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eMammal International Students Visit Raleigh

May 30, 2015

This post is brought to you by Erin Phillips! Erin is a Development Officer, one of the Museum’s amazing grant writers, and was involved in the citizen science project featured this month. Thanks Erin!

eMammal group

Our international guests along with Museum staff while visiting North Garner Middle School

Imagine seeing, for the first time, an ocelot from Mexico, or a dhole from India, all from the comfort of a middle school classroom. A select group of Wake County Public School students and teachers from Carroll, East Cary, East Wake, and North Garner Middle Schools have enjoyed just such an opportunity recently as they continue to participate in eMammal International. The project seeks to promote cultural understanding among children between the ages of 11 and 14 through the lens of applied scientific research among middle schools in the United States, India, and Mexico. The international project, led by NC State University post-doctoral researcher Dr. Stephanie Schuttler, expands upon the work of Dr. Roland Kays (the Museum’s Biodiversity Lab Director) and his ongoing research project, eMammal, a citizen science project that uses camera traps to document animal population sizes and habitat use.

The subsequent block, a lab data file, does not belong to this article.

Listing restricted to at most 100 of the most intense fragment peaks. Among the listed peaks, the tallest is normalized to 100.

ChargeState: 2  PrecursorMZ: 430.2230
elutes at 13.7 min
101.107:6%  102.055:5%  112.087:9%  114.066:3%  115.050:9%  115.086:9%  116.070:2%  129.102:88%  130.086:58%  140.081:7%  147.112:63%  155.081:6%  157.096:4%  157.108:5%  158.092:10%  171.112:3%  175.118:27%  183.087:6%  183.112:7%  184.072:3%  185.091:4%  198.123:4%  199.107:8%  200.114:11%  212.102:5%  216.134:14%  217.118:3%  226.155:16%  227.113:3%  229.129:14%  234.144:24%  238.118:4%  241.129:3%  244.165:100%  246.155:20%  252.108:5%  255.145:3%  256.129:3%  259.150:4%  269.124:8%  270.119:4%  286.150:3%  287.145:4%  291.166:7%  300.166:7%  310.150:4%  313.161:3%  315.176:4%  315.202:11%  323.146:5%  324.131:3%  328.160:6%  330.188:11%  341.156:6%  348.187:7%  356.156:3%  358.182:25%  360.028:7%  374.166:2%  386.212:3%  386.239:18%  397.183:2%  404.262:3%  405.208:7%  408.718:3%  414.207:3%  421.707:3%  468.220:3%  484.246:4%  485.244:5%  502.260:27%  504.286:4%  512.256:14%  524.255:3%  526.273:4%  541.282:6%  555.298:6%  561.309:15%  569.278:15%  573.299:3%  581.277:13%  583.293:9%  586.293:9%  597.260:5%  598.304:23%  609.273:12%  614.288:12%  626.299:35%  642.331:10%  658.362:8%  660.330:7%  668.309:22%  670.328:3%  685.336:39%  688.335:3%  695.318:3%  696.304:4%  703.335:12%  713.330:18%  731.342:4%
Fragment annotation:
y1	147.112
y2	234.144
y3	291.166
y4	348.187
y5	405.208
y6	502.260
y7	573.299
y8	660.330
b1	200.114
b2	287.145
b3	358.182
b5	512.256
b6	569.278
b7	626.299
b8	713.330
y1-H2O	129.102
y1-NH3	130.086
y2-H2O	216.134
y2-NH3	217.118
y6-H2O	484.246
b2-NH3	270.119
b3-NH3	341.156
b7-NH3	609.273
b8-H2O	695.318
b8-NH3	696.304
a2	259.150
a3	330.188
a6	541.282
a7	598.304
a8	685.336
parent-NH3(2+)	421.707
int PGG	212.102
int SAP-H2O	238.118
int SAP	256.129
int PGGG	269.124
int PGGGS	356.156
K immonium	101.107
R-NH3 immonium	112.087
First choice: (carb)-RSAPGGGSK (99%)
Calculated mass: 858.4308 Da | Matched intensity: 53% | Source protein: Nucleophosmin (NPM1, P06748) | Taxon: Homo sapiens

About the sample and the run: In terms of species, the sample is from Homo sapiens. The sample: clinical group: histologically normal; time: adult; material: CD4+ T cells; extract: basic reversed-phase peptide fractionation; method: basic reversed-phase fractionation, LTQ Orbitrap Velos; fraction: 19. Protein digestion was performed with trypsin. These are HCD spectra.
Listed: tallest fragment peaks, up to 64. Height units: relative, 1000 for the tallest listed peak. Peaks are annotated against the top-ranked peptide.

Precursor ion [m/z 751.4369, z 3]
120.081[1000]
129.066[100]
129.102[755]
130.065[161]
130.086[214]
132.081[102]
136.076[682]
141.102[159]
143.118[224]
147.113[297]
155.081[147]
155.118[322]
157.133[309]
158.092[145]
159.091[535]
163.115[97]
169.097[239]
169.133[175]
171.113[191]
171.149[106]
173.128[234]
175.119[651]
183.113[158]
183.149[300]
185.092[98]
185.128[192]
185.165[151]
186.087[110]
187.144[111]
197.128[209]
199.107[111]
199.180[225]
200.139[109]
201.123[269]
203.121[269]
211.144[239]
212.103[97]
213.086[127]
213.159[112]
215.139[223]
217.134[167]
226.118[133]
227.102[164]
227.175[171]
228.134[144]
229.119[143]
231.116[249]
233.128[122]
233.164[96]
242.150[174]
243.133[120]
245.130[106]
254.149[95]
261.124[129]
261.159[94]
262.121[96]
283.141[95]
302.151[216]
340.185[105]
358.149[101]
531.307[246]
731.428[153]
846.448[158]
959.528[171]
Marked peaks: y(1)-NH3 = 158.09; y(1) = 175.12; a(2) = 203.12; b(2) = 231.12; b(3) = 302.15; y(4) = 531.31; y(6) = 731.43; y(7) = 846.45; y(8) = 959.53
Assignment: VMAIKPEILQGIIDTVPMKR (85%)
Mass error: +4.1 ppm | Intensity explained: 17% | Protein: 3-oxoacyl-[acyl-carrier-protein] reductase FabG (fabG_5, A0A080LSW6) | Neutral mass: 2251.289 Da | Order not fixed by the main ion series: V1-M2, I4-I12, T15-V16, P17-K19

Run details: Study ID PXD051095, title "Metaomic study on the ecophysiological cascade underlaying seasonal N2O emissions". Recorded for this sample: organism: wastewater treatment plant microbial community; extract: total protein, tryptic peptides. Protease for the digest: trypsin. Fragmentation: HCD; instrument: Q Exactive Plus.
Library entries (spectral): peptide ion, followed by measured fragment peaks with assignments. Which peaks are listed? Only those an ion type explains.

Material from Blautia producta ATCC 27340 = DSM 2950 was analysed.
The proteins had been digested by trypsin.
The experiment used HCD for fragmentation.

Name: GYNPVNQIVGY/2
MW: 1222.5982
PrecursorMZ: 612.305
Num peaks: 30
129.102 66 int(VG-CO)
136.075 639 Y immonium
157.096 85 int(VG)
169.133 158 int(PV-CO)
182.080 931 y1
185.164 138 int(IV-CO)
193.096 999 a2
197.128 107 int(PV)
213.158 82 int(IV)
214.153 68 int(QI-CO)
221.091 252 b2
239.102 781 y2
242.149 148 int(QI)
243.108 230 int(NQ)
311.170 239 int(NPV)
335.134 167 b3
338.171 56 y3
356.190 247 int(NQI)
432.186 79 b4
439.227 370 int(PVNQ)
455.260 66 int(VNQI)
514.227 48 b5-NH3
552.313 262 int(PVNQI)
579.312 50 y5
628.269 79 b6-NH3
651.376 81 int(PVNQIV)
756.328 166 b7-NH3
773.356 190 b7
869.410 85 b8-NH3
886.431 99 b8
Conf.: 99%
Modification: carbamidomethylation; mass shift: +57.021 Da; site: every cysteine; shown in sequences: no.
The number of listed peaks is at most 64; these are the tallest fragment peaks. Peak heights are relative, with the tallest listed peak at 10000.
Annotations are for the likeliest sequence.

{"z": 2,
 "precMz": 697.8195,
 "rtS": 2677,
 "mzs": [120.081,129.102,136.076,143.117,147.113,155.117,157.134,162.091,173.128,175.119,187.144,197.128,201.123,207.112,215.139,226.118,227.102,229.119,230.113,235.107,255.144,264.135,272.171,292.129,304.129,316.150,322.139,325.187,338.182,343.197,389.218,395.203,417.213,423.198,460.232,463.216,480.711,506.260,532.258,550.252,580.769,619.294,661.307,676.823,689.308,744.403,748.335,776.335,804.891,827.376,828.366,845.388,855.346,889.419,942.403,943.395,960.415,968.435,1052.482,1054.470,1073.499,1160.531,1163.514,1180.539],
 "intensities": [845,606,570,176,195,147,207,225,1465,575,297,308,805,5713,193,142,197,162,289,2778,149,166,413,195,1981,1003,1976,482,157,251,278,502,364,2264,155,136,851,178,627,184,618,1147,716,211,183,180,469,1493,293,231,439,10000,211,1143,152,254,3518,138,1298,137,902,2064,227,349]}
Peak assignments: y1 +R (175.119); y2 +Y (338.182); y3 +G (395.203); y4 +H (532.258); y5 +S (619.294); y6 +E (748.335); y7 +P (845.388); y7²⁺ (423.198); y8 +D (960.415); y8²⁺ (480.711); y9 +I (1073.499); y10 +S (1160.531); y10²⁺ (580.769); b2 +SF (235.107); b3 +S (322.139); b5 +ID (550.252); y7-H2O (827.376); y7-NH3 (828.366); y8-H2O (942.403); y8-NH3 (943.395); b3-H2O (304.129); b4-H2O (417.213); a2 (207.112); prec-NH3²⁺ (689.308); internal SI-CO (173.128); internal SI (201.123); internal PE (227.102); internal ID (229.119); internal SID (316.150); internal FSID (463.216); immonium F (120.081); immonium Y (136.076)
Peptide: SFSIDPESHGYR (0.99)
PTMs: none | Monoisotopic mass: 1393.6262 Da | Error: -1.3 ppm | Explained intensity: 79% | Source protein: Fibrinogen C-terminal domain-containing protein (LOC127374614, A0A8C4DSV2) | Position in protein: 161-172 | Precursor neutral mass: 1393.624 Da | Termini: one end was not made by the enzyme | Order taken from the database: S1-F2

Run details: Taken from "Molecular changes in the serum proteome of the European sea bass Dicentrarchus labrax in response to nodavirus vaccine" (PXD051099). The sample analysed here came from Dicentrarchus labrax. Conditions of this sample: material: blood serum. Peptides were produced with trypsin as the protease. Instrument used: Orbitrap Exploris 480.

eMammal ring-tailed ground squirrel

A camera trap image of a ring-tailed ground squirrel, an endemic species to Mexico

The Museum, the Bombay Natural History Society (Mumbai, India), and the Museo de Paleontología (Guadalajara, Mexico) have been working together to collaboratively engage children and their teachers while also generating data for scientists in each of their respective countries. eMammal International is one of nine new projects funded by the Museums ConnectSM program, which is an initiative of the U.S. Department of State that is administered by the American Alliance of Museums. The program links U.S. communities with communities around the world through innovative, museum-based exchanges that foster cultural understanding among community members, especially youth, while exploring topics of mutual interest, such as the environment, social inclusion, and women’s empowerment. In addition to raising cross-cultural awareness, eMammal International teaches students more about the scientific method and introduces them to intriguing careers in STEM fields as they actively contribute to making new discoveries about how wildlife adapts to humans around the world.

eMammal Dhole

A camera trap image of a dhole at Jaisewa Adarsh High School in Maharashtra state, close to Nagpur (Central India)

Throughout this past year, these countries, together with schools in North Carolina, have collected and shared their camera trap images. To celebrate their hard work, a few weeks ago they all united in Raleigh to explore American culture and present eMammal findings. Six teachers and students from each country traveled to the U.S. to participate in this weeklong capstone experience. The Capstone event was held at the Museum to celebrate this innovative project and brought more than 200 participants together to share their experiences and images.

eMammal ocelot

A camera trap image of an ocelot in El Mexicano, Ixtlahuacán del Río